Trail: This “trail” is a paved service road the entire distance that closed to public automobiles. You can walk or bicycle it. Bikes with skinny tires are fine. Elevation gain is slight, except the last half mile as the trail rises to the top of the dam.
Length: 14 miles round trip
Elevation gain: 700 feet
Time: Year round
Facilities: Restrooms at the parking lot and three miles in. Also, a campground with restrooms is six miles in.
Other: Forest adventure pass required for parking.
From the 210 Freeway in Azusa, exit Azusa Avenue (Highway 39) and head north into the mountains. The West Fork parking lot is on Highway 39 approximately eight miles after entering the mountains and about one mile after the off-highway-vehicle staging area. You can see the trail from the parking lot, but it’s on the opposite side of the river. Walk back along the highway and over the bridge. The trailhead will be on your right.
Millions live near the San Gabriel River in the Los Angeles area. It flows out of the San Gabriel Mountains into Azusa, then through many communities, along the freeway named after it, before merging with the Pacific Ocean between Seal Beach and Alamitos Bay. This hike will take you within sight of the river’s headwaters and to the first dam these waters encounter.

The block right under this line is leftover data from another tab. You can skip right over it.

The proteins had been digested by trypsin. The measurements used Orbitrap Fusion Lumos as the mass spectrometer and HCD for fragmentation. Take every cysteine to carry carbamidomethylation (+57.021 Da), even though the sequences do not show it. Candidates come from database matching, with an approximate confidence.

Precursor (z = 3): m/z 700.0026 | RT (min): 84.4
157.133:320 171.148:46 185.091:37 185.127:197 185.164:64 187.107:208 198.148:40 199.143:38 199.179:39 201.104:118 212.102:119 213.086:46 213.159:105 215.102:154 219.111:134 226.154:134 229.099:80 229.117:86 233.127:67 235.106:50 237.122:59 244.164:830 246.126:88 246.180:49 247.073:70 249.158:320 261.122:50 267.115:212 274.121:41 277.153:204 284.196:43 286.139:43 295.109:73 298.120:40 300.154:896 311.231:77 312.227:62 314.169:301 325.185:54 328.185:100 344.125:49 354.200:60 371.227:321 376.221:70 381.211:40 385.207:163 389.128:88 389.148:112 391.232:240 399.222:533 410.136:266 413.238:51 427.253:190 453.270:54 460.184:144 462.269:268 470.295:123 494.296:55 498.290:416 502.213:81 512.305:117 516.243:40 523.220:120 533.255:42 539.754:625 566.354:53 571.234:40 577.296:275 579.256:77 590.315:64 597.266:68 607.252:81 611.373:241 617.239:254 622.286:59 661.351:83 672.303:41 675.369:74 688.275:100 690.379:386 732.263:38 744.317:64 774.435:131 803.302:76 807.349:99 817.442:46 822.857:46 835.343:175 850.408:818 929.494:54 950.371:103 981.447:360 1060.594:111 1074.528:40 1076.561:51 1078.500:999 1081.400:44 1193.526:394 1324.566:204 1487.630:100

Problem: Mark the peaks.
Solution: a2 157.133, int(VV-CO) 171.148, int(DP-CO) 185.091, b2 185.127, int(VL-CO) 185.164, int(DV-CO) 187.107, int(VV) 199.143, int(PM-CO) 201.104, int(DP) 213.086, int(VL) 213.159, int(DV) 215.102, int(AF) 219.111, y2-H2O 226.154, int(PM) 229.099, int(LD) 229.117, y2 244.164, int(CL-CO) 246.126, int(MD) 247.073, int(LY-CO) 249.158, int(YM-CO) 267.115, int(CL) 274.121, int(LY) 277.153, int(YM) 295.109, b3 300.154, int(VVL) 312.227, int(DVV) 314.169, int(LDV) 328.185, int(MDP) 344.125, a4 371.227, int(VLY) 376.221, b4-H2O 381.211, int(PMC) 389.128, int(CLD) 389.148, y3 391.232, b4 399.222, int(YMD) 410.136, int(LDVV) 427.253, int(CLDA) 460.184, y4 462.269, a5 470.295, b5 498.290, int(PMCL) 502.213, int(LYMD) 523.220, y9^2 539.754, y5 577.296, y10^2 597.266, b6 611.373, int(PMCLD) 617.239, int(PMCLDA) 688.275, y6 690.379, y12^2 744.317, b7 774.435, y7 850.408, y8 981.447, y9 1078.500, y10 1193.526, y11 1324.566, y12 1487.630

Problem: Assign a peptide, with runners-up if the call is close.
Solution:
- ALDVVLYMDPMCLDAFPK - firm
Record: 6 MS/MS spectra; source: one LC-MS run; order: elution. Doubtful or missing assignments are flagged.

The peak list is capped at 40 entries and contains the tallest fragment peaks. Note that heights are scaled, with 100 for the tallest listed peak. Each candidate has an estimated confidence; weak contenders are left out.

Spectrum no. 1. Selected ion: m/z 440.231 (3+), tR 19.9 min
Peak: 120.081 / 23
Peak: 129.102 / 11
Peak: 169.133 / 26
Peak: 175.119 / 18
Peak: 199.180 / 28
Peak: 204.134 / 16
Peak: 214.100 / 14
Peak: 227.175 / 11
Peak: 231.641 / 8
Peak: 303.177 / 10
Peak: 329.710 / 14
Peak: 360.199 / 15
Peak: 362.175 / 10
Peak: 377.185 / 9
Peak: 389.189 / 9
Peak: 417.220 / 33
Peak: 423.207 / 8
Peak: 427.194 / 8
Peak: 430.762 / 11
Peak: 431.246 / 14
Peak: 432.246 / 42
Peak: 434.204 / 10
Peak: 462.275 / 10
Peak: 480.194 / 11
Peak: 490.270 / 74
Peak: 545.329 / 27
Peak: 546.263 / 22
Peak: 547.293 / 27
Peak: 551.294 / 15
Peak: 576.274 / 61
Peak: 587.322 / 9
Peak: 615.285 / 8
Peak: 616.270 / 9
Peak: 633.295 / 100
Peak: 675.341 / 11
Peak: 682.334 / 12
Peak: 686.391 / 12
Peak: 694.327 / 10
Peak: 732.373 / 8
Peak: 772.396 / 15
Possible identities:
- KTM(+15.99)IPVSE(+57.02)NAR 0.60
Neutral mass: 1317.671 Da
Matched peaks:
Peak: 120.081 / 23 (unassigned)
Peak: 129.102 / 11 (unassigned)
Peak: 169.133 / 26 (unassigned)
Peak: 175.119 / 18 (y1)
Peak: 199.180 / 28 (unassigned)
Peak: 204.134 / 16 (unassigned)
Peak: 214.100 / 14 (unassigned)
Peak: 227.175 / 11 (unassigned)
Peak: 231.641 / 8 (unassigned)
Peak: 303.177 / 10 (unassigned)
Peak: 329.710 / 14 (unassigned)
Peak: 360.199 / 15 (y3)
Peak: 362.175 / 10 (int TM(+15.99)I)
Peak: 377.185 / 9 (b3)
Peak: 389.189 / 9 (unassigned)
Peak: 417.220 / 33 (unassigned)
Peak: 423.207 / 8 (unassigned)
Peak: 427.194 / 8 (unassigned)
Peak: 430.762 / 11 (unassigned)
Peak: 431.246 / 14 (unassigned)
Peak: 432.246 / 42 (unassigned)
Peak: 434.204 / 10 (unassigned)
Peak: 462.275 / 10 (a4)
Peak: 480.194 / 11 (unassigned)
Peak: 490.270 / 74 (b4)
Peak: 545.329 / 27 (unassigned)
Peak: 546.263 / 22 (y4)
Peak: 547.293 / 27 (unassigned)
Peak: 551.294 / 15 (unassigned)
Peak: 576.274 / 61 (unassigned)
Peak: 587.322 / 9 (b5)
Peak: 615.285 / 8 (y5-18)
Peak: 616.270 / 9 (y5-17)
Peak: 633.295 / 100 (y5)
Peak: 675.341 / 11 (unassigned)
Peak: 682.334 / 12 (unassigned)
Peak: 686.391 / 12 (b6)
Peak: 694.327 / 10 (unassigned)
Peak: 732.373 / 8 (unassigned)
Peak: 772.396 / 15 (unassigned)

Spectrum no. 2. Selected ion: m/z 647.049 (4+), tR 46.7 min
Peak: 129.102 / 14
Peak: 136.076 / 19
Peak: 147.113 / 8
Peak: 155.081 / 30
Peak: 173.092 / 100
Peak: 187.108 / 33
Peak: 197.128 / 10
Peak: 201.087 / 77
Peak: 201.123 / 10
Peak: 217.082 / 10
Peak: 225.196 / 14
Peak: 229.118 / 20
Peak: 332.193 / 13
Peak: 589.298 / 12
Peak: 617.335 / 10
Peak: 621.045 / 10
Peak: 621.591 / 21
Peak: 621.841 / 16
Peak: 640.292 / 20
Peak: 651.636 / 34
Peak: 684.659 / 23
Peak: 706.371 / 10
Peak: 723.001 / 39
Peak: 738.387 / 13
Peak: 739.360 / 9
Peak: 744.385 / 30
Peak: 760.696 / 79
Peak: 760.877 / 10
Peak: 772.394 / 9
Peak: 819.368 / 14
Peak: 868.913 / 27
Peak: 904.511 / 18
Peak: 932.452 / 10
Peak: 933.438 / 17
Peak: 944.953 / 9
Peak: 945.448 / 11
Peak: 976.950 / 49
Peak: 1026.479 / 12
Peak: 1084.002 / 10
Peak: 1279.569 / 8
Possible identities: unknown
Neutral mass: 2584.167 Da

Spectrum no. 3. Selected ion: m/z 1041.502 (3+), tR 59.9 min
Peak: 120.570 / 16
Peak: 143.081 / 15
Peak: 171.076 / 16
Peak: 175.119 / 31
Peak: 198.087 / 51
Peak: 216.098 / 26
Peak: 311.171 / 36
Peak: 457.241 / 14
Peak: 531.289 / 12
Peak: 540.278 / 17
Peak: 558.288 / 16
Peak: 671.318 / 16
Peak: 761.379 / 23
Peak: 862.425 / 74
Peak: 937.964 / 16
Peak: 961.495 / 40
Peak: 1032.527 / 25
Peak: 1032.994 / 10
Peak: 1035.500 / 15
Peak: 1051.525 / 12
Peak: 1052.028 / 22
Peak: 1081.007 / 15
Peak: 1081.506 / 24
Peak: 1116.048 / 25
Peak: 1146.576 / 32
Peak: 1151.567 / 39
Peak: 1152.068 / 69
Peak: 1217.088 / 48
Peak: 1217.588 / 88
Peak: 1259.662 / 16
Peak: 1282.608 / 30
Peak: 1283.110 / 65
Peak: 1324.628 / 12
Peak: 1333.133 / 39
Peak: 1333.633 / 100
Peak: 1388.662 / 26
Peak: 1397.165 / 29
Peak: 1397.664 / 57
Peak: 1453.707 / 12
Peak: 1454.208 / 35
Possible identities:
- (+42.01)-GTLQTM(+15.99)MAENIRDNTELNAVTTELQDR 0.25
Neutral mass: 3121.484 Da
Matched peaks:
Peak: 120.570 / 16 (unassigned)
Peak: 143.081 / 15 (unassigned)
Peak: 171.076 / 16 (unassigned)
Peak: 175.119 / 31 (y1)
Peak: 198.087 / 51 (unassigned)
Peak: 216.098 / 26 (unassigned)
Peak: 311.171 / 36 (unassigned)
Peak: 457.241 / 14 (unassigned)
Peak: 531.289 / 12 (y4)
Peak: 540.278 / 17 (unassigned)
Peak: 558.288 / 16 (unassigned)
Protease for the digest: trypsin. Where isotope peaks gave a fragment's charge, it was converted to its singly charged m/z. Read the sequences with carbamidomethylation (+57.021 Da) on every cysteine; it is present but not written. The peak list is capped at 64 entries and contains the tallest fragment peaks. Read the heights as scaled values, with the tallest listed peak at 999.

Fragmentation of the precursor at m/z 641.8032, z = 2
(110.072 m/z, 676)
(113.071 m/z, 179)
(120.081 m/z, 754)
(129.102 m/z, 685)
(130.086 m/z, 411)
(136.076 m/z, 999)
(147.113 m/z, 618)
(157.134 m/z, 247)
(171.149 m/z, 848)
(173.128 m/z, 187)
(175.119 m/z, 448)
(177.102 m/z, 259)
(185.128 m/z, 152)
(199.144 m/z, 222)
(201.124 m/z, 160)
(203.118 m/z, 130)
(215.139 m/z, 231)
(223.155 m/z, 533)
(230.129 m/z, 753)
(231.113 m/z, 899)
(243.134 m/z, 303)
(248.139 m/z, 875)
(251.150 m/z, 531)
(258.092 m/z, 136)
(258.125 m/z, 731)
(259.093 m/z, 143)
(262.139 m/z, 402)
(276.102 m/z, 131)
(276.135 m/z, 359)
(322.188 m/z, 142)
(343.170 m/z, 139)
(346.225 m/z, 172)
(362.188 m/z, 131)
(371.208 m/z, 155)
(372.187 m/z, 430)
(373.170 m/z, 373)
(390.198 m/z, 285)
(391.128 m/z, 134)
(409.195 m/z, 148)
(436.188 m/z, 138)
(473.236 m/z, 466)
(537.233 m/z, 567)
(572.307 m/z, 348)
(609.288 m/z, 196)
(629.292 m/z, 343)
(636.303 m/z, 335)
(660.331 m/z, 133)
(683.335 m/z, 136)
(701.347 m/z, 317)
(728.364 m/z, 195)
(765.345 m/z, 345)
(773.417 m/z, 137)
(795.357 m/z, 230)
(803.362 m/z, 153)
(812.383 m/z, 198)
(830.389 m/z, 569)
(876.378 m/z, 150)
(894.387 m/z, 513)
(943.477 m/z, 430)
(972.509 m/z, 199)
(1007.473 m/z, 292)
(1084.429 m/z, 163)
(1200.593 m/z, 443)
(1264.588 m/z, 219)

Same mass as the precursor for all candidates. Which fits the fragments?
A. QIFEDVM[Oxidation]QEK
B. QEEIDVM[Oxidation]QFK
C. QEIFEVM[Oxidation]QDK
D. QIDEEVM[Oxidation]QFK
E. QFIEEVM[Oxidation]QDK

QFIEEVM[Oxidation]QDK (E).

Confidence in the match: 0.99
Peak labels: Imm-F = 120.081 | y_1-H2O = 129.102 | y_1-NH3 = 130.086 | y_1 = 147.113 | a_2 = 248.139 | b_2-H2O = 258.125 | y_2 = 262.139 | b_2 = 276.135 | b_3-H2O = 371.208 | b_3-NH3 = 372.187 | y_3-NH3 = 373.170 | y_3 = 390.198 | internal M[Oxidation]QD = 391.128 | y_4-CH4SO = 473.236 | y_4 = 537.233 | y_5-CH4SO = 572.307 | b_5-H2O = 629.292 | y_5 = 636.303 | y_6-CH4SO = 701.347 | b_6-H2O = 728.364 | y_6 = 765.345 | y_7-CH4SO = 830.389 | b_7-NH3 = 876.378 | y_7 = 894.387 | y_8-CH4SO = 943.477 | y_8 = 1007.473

Driving up Azusa Canyon into the mountains, everyone notices the Morris and the San Gabriel dams and their reservoirs. Many people do not know about the third dam, Cogswell, which is seven miles deep in the mountains from the nearest parking. The trail to Cogswell Dam is a waterside trail winding through a steep wooded river valley with many streams and waterfalls flowing into the valley, merging with the West Fork. This is a must-see trail of the San Gabriels. The ideal time is spring when the streams and waterfalls are at maximum flow.
The first mile is a popular picnic area, but the crowds thin out quickly after this. At two miles in, the fishing becomes catch and release only, wild trout area. Glen Campground is six miles in – a backpackers’ camp between the river, a stream and the mountains. Not far beyond Glen, you enter a mountain community. These homes are for rangers and caretakers of the dam. Stay on the main street as you pass through. Shortly after the community, you find yourself on top of the dam.
Enjoy the view, and keep a eye out for bighorn sheep that frequent this area. In the distance, beyond the reservoir, are the headwaters of the West Fork. These waters must pass five dams before reaching the ocean. Three are in the mountains, then the Santa Fe Dam in Irwindale and the Whittier Narrows Dam.
After leaving the mountains, much of the San Gabriel River has been converted to a concrete channel. This and the five dams allow it to be contained as it passes through the Los Angeles area, freeing the land along the river for development but at the cost of the river’s natural habitat and beauty from the mountains to the sea. At least here, in the mountains, in some areas, one can still see the San Gabriel River in its natural state.